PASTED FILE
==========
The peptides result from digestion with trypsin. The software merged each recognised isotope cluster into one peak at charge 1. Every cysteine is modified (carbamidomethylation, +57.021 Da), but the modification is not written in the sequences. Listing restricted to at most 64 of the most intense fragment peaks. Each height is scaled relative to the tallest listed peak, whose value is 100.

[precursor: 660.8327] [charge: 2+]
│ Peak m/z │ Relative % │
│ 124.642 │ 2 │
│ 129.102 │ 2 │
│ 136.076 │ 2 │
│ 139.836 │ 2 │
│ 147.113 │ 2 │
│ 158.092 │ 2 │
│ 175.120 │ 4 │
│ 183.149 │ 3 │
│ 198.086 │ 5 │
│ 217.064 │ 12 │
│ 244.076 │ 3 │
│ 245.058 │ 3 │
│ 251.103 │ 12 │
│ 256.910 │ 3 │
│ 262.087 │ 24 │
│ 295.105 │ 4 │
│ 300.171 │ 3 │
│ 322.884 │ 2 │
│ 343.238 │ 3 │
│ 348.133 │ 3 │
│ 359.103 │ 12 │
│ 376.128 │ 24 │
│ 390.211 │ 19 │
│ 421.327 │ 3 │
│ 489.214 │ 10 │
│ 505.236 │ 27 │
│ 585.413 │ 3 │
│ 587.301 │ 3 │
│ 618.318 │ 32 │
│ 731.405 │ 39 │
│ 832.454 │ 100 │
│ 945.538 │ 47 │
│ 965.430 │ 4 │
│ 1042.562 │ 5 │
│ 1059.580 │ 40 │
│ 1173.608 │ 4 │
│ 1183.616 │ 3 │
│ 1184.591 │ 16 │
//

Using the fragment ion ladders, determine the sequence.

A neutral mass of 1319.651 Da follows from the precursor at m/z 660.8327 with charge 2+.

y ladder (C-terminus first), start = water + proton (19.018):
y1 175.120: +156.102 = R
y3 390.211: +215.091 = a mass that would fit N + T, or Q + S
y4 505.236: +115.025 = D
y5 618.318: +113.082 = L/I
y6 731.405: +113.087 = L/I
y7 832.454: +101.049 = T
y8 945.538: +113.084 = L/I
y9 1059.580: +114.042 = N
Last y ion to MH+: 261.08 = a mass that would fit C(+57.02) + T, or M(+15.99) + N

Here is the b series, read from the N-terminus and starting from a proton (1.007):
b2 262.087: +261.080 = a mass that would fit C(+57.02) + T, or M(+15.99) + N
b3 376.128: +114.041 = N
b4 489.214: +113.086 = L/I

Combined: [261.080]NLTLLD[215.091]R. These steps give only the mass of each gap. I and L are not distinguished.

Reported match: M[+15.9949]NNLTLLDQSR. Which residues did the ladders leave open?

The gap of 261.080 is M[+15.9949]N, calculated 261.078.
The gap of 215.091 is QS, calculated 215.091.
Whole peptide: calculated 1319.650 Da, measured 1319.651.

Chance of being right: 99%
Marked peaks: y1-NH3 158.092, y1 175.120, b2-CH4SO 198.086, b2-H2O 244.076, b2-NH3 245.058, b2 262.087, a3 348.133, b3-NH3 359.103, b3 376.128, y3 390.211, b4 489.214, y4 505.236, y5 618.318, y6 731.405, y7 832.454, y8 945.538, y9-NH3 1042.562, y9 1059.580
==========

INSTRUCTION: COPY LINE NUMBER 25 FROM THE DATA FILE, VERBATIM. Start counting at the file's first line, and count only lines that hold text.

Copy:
│ 376.128 │ 24 │